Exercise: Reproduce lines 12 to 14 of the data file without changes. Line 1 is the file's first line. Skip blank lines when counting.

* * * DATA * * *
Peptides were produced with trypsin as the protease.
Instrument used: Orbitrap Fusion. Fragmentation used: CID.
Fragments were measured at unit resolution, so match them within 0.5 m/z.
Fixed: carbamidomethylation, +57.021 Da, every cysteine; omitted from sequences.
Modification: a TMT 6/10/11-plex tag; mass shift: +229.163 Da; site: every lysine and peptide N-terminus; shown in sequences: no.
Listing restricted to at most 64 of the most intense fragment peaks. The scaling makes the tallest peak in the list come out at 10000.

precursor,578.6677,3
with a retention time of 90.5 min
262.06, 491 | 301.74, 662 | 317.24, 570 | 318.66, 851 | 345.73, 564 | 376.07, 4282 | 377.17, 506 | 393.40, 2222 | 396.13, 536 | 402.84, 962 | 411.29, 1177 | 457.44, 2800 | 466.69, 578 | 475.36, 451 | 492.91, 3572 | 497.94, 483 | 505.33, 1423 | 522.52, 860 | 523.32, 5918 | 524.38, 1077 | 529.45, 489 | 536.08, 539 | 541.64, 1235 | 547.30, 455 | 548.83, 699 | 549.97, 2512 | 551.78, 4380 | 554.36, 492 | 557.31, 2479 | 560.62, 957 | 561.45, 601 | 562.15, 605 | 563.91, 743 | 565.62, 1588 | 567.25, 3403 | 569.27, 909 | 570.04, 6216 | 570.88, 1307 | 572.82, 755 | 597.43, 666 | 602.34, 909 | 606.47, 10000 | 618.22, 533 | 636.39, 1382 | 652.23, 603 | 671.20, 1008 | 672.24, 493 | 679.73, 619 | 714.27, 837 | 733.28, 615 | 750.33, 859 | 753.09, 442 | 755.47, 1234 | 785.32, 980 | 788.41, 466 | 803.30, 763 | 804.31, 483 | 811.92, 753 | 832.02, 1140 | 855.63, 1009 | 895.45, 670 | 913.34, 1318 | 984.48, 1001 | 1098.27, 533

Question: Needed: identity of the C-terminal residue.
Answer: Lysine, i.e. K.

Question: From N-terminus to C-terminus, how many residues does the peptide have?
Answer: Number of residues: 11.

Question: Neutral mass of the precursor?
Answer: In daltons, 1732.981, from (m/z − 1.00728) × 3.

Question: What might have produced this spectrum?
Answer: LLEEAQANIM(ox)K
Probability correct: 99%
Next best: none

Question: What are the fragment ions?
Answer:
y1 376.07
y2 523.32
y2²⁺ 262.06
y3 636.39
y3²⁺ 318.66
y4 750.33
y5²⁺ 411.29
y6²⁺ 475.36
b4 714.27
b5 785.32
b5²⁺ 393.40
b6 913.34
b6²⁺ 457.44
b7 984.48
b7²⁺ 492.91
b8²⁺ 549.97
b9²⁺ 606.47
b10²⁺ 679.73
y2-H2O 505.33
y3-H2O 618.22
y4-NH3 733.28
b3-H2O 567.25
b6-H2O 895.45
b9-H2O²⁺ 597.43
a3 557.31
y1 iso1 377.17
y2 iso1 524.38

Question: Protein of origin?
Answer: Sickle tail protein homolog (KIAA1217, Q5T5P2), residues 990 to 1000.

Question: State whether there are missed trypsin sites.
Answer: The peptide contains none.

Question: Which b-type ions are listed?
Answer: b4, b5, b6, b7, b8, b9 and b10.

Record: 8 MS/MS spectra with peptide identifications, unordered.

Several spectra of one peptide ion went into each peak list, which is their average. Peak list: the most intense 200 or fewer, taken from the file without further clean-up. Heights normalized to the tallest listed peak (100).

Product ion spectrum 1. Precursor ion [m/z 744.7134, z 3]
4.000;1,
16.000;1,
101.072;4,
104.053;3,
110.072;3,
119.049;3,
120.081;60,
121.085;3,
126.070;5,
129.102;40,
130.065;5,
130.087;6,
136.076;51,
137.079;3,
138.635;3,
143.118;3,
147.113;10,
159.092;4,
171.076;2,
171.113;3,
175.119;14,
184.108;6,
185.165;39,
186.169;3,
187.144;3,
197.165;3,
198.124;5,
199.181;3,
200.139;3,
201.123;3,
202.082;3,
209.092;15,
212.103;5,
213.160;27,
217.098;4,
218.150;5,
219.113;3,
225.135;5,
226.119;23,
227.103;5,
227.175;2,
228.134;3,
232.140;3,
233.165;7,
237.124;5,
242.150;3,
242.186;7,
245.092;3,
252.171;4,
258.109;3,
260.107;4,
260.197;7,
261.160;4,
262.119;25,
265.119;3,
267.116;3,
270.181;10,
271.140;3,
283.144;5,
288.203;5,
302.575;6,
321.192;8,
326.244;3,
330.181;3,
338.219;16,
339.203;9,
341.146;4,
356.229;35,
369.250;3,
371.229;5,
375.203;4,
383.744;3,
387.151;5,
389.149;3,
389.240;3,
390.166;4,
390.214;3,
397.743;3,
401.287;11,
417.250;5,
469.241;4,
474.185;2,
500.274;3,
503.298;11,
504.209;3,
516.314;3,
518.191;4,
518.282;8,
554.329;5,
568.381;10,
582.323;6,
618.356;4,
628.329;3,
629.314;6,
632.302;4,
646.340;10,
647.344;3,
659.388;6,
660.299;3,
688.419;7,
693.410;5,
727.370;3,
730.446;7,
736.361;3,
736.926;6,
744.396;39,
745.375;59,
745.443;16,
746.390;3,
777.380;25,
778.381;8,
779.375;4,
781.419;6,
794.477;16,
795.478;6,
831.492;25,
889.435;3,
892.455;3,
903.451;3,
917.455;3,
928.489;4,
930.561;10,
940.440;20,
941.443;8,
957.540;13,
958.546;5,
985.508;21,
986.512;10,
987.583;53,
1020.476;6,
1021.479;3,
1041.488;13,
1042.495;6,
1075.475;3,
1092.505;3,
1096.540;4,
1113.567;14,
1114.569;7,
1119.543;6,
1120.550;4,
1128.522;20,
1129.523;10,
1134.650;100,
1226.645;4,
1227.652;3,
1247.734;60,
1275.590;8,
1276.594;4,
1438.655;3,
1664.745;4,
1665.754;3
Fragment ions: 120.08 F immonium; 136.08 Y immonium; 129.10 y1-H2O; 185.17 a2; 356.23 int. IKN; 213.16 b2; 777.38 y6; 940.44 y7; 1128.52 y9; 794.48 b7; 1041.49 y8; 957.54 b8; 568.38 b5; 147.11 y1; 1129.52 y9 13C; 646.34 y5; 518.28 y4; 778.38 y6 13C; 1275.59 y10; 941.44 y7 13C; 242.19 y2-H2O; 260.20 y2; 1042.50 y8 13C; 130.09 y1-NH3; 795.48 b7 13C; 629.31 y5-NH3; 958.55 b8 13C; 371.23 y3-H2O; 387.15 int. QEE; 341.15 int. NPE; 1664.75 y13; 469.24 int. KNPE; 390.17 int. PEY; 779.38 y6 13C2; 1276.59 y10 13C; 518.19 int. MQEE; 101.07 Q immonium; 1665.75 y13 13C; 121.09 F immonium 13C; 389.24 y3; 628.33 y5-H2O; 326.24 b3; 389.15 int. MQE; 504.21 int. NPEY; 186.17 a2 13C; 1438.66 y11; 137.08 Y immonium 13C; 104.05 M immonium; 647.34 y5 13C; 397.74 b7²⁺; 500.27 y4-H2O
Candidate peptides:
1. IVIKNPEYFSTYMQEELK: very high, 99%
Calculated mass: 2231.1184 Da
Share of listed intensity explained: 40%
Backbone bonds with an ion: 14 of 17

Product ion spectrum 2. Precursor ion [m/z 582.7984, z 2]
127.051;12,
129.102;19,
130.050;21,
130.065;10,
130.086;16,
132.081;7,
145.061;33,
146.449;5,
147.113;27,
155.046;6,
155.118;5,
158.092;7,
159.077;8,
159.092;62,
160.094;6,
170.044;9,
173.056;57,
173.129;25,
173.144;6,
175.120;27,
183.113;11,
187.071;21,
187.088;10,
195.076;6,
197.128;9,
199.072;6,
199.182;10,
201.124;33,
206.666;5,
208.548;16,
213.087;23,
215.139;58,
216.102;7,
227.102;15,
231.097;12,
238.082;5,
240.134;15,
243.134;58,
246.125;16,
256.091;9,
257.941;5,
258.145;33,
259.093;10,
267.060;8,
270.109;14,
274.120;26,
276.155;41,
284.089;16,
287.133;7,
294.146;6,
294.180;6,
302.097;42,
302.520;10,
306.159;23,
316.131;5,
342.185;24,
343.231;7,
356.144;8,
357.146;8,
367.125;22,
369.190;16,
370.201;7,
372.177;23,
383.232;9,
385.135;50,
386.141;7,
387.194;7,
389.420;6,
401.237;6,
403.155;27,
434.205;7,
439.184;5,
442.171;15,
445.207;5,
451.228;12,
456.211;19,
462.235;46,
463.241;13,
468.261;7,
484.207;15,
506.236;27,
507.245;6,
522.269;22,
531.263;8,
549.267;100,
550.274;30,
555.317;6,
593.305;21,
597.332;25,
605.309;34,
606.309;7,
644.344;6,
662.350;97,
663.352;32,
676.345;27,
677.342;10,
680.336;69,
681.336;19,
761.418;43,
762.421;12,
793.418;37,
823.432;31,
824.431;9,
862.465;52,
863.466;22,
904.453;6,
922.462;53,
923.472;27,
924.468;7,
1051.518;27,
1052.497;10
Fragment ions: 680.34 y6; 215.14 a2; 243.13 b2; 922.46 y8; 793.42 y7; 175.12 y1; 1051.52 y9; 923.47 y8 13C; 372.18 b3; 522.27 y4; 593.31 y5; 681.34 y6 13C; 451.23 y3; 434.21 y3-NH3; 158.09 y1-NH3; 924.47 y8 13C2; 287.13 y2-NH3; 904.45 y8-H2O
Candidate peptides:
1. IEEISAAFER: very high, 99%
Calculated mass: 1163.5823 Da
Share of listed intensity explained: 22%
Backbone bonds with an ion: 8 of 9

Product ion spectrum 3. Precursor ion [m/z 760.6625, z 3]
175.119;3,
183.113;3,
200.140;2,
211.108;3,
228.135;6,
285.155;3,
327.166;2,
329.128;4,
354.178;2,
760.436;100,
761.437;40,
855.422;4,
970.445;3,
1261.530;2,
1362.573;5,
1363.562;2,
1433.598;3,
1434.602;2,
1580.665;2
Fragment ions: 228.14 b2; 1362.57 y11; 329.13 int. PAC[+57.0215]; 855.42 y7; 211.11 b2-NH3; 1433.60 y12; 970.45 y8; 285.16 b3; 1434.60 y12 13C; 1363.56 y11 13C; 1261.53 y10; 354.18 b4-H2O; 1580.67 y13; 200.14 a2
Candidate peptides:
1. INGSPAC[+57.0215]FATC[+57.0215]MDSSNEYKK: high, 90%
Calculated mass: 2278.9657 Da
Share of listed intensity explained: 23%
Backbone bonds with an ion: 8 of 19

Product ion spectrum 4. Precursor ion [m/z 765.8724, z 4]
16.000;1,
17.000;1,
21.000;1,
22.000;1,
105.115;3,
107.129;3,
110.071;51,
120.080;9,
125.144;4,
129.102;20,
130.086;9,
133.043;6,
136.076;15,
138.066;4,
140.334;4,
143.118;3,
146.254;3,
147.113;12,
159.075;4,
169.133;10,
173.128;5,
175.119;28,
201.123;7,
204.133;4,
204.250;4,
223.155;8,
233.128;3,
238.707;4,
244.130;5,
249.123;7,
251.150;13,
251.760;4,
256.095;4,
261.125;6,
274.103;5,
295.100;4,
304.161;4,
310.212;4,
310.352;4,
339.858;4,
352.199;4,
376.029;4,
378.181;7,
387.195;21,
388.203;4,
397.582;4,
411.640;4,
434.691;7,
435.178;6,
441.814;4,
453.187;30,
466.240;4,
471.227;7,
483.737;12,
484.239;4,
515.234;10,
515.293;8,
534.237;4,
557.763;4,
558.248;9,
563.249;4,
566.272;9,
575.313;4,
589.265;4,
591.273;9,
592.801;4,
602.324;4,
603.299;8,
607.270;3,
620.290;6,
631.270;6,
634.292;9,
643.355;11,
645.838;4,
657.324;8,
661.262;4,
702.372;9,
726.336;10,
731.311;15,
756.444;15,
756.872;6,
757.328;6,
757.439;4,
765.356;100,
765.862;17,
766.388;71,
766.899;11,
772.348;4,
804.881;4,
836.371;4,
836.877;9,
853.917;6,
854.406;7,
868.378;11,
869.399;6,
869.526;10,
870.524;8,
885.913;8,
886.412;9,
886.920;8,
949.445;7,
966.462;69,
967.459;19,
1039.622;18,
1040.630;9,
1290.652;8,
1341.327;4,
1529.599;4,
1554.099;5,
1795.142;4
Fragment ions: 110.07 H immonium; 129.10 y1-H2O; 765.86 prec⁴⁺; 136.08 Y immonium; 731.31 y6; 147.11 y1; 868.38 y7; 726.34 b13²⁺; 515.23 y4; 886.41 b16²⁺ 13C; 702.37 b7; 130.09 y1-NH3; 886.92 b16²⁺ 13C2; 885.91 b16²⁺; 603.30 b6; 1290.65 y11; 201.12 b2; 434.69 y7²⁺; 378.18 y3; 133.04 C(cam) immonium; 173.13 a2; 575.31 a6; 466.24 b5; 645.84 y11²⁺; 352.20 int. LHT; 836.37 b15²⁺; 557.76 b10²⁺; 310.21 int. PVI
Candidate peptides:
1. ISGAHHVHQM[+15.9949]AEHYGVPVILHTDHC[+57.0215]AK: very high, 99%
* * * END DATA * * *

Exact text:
Question: From N-terminus to C-terminus, how many residues does the peptide have?
Answer: Number of residues: 11.

Question: Neutral mass of the precursor?